Samuel Gonzalez Jr. Photo by Lindzee Meltzer.
“There is no true terror in the bang, only the anticipation of it.” — Alfred Hitchcock
Hitchcock’s wisdom provided the inspiration for the concept of “CATASTROPHE,” a month-long exhibition of elaborately staged, large-scale, dark-toned photos created by undergraduate Film alum Samuel Gonzalez Jr. opening today (Jan. 28) at the ArcLight Theaters in Hollywood.
The 30 photographs on display in the theater lobby through March 28 juxtapose surrealist images illustrating the turmoil of the human condition against period landscapes, all the while alluding to humanity’s relationship to the artificiality of a heightened cinematic experience. The psychological narrative animating the photos informs the show’s subtextual ideas about the collision between film and reality. Gonzalez’ eerie pieces blend beauty with horror, love with betrayal and truth with despair, suggesting an open world of endless interpretations and possibilities.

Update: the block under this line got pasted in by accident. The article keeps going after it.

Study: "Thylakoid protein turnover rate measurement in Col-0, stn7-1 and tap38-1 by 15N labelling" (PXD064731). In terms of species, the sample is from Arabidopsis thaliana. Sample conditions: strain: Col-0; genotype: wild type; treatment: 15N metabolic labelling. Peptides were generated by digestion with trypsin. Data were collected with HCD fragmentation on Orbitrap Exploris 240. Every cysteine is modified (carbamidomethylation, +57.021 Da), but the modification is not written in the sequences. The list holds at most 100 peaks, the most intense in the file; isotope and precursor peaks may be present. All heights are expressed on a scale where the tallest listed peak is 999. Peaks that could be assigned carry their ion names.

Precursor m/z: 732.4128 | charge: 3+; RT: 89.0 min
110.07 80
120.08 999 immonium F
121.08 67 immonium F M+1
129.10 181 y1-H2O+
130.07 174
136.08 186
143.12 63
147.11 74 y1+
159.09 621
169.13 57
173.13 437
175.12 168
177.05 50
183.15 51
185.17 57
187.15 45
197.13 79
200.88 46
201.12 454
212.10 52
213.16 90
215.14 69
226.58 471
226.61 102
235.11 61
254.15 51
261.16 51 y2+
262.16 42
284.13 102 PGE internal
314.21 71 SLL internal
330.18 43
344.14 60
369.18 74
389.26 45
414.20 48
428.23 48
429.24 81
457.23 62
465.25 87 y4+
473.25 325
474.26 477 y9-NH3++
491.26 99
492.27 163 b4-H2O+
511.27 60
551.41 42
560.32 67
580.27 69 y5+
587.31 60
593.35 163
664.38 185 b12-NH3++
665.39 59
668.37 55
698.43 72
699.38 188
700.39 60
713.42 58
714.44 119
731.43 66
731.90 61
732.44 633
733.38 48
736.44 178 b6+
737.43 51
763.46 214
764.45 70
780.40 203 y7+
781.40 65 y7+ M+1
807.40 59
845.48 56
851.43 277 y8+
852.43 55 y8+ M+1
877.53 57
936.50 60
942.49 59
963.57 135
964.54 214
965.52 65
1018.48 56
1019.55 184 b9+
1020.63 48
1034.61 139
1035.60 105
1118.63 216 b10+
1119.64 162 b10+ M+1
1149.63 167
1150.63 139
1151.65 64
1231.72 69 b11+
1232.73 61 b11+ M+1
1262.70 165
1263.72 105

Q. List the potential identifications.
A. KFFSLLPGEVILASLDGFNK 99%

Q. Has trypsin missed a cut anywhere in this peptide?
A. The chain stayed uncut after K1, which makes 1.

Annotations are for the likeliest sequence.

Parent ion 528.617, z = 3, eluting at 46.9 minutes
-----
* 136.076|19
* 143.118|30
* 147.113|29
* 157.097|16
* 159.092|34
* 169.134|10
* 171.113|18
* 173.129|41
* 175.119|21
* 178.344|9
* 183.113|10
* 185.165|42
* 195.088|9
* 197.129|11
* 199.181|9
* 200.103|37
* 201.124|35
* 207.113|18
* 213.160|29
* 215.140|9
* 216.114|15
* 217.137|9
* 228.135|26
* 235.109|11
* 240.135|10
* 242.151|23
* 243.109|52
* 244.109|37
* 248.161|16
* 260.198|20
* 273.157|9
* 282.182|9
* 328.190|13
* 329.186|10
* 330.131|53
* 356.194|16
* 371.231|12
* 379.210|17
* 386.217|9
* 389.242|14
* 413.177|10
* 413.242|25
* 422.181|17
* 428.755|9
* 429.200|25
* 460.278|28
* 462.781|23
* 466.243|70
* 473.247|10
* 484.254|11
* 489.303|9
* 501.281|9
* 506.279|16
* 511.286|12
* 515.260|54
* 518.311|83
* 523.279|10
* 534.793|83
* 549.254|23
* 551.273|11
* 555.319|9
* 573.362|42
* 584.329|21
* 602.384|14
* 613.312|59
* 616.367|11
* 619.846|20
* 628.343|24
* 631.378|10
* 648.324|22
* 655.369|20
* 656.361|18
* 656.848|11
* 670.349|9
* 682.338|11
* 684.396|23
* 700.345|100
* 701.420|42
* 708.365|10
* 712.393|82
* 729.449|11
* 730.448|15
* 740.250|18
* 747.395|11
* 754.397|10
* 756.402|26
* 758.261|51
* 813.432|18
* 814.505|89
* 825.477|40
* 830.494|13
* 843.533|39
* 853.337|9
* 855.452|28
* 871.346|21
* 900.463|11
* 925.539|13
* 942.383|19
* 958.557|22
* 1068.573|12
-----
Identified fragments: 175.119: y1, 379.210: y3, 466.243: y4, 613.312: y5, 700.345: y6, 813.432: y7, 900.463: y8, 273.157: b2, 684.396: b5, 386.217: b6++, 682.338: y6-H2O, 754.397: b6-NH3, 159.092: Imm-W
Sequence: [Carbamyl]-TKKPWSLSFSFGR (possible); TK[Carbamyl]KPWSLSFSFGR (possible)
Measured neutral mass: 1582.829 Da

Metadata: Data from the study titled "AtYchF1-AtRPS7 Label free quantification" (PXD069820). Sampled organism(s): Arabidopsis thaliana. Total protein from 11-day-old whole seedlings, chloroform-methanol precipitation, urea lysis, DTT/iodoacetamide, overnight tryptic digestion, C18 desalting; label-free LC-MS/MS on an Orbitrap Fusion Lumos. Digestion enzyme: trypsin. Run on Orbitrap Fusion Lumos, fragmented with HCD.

Gonzalez has gained an intimate understanding of this particular confluence of ideas, after spending much of his life creatively interpreting the world around him to create new opportunities for himself. As a young Army recruit stationed in Iraq, Gonzalez’ deployed a creative outlet to offset the stress of combat by starting a rock band called Madison Avenue (after the ironically named path on which his barracks were built). That experience paved the way (financially) for him to attend Art Center’s film department and has since provided the inspiration for the mini-series he’s currently developing with one of Hollywood’s most powerful producers.